As the opening date approaches, Goodwin is busily readying faculty and staff to launch a successful program that will help many students reach their goals. “We are really excited. The clinic is beautiful, and there is great access to the community. With the right faculty we will exceed expectations,” Hufcut said.
By: Hannah Stacy
As a student, alum, and Board of Trustees member, Merilee DeJohn has left a profound mark on Goodwin College. As a result of a generous contribution to the Goodwin College Foundation, a classroom at the new Early Childhood Magnet School now literally bears her name.
DeJohn, who was valedictorian of the Goodwin College Class of 2007, was honored on Friday, November 8, in a ceremony that left her surprised and humbled. A large crowd of people, including Goodwin alumni, Board members and senior executives, gathered in the Goodwin College Early Childhood Magnet School to celebrate as classroom 134 was dedicated in her honor.
“Everything I’ve done has always been about the children and that’s what makes this so special to me,” DeJohn said.
Her husband Gene DeJohn worked secretly with the College to make a generous gift and name the classroom after Merilee. Goodwin College invited her to speak at an alumni event for grads of the Early Childhood Education and Child Study programs, without spilling the secret that the unveiling would be the highlight.
“We all knew she wouldn’t decline an offer to help the College whenever she could,” Gene DeJohn said as he introduced the surprise.
The contribution will help strengthen the Goodwin College Foundation’s endowment, which provides scholarships and other opportunities to students. Given DeJohn’s focus on Early Childhood Education and her role as a teacher, the new magnet school was the ideal setting for a classroom to be named in her honor.
Gene DeJohn recalled how Merilee’s experience at Goodwin provided the foundation for a career dedicated to serving children. A former stay-at-home mom, she was inspired to seek a job as a paraprofessional on the advice of a teacher. At the time, Goodwin had recently established an associate degree program in Early Childhood Education and Merilee enrolled in the program. She was 42 years old at the time of her enrollment.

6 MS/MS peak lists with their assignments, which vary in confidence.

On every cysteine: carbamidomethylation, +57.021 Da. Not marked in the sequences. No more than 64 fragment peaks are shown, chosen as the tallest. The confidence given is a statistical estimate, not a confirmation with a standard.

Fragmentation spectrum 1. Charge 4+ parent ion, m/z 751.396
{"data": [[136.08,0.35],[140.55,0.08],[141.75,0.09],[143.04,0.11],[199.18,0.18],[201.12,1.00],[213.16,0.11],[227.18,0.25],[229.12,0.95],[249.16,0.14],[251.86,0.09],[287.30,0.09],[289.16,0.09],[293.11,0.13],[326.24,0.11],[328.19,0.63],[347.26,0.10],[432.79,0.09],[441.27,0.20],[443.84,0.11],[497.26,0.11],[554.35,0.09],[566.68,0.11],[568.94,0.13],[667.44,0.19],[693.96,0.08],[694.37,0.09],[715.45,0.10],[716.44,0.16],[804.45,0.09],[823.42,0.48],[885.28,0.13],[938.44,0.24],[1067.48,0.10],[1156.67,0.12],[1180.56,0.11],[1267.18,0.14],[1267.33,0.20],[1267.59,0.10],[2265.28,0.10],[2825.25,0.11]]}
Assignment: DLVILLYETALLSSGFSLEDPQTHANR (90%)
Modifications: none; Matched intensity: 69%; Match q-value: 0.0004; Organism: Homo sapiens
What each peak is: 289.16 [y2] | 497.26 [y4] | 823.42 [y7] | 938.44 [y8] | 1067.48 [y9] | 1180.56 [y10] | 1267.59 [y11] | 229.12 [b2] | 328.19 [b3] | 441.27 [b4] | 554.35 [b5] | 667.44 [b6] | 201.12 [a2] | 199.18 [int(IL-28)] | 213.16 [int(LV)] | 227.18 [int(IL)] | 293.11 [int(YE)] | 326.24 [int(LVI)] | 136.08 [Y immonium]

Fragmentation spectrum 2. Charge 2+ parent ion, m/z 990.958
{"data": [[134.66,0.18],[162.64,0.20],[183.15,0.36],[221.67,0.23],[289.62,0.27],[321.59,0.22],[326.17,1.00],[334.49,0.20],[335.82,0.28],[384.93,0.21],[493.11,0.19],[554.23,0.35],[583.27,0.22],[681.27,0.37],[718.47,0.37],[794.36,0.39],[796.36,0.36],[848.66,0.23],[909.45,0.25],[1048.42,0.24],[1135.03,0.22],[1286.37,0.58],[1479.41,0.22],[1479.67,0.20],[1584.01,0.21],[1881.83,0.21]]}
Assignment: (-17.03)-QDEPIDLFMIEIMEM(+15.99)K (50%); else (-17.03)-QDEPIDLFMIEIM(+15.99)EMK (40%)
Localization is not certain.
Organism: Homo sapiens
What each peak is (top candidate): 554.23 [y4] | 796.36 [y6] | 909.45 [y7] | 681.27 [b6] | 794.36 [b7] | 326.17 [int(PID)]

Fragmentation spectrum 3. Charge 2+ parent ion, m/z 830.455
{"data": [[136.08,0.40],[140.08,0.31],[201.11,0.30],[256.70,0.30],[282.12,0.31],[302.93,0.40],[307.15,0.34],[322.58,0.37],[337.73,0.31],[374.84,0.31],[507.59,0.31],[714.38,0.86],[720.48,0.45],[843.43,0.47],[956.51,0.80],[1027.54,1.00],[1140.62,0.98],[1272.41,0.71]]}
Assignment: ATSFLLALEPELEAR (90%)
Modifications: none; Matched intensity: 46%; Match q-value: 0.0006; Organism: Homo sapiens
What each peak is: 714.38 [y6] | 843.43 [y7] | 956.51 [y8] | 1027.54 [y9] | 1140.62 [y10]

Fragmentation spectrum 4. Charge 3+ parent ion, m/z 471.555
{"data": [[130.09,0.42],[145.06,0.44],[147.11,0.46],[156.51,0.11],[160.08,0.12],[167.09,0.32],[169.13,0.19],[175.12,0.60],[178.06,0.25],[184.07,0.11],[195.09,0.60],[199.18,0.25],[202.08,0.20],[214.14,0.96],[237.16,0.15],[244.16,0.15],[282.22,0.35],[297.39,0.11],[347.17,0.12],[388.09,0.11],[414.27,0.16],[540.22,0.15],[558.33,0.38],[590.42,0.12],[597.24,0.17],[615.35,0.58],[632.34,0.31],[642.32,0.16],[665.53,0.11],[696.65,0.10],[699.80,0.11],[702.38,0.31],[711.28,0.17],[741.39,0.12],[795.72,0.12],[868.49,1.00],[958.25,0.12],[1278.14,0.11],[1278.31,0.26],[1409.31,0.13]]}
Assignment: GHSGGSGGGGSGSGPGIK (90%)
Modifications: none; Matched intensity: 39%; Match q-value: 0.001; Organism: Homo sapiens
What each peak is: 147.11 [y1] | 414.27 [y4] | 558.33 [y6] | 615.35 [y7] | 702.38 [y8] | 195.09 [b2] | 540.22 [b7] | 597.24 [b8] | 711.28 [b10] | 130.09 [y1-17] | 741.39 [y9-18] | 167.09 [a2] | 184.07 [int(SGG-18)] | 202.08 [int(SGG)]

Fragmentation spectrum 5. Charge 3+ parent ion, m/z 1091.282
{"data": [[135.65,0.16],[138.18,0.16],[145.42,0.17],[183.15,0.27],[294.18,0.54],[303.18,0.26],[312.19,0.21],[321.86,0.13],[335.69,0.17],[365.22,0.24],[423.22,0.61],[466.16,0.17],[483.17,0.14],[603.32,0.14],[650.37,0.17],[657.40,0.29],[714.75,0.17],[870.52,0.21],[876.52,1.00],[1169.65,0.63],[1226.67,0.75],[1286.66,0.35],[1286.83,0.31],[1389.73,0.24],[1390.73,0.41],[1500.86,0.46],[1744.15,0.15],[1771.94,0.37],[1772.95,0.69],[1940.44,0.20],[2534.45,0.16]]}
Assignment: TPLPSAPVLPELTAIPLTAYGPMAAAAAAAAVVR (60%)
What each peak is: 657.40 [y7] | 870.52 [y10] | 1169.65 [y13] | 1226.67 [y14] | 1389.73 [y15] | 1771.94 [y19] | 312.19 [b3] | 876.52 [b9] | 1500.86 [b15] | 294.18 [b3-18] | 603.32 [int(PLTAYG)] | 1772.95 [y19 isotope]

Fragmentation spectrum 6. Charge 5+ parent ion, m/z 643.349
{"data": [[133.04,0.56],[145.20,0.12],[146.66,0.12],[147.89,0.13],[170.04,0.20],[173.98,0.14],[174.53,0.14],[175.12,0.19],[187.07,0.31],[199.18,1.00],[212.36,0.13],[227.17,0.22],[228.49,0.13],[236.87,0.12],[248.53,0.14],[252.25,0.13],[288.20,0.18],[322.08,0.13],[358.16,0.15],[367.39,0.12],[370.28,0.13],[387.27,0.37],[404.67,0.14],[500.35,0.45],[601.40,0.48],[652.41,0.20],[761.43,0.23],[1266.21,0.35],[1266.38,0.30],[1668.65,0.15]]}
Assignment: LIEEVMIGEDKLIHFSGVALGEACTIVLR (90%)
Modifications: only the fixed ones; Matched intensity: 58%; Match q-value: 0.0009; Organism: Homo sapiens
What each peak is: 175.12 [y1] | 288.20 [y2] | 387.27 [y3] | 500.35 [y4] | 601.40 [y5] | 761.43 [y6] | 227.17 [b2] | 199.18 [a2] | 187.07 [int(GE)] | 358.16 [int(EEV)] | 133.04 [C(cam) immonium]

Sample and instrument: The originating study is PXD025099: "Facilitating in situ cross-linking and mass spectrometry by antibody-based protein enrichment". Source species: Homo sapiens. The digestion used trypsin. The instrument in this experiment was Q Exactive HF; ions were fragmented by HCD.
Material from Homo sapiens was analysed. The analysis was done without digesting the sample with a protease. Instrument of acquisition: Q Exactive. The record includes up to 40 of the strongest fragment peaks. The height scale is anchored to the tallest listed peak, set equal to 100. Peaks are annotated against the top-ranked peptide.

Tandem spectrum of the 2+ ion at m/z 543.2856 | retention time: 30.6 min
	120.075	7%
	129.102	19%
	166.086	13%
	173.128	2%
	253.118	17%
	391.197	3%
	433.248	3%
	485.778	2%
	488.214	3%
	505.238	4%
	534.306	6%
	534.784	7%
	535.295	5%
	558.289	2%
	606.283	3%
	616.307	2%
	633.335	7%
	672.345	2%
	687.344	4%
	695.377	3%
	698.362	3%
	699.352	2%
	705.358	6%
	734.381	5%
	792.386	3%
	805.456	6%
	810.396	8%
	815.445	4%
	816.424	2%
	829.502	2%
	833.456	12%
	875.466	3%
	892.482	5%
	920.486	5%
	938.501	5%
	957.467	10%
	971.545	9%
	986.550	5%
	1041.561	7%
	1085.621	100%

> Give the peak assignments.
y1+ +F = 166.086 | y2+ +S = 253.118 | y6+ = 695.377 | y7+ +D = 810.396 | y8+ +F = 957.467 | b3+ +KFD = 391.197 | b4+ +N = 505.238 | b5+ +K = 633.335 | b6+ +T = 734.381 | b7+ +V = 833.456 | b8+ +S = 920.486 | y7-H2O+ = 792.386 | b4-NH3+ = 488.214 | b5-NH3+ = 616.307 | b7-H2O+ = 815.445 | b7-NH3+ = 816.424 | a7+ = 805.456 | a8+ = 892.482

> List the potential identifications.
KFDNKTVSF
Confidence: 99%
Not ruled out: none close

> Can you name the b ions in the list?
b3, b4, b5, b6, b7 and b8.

DeJohn would graduate in 2007 not only at the top of her cohort, but as the College’s valedictorian. She has since earned bachelor’s degree in education from the University of Hartford and is working toward a Master’s degree in special education from St. Joseph’s University in Pennsylvania. She teaches second grade at Highcrest Elementary School in Wethersfield.
Her ties to Goodwin College have been reinforced through the years. In 2008, DeJohn was named to the College’s Board of Trustees and serves on its Student Affairs subcommittee. She also chairs the Alumni Leadership Committee and is a constant presence at Goodwin events and gatherings.
“She is not just my aunt, she’s an inspiration,” said her niece, Christina Sorano, a Goodwin College pre-Nursing student.
Goodwin College’s continual efforts to provide career-focused educational opportunities to “the undiscovered student” have been recognized with the Business Excellence Award from the Urban League of Greater Hartford.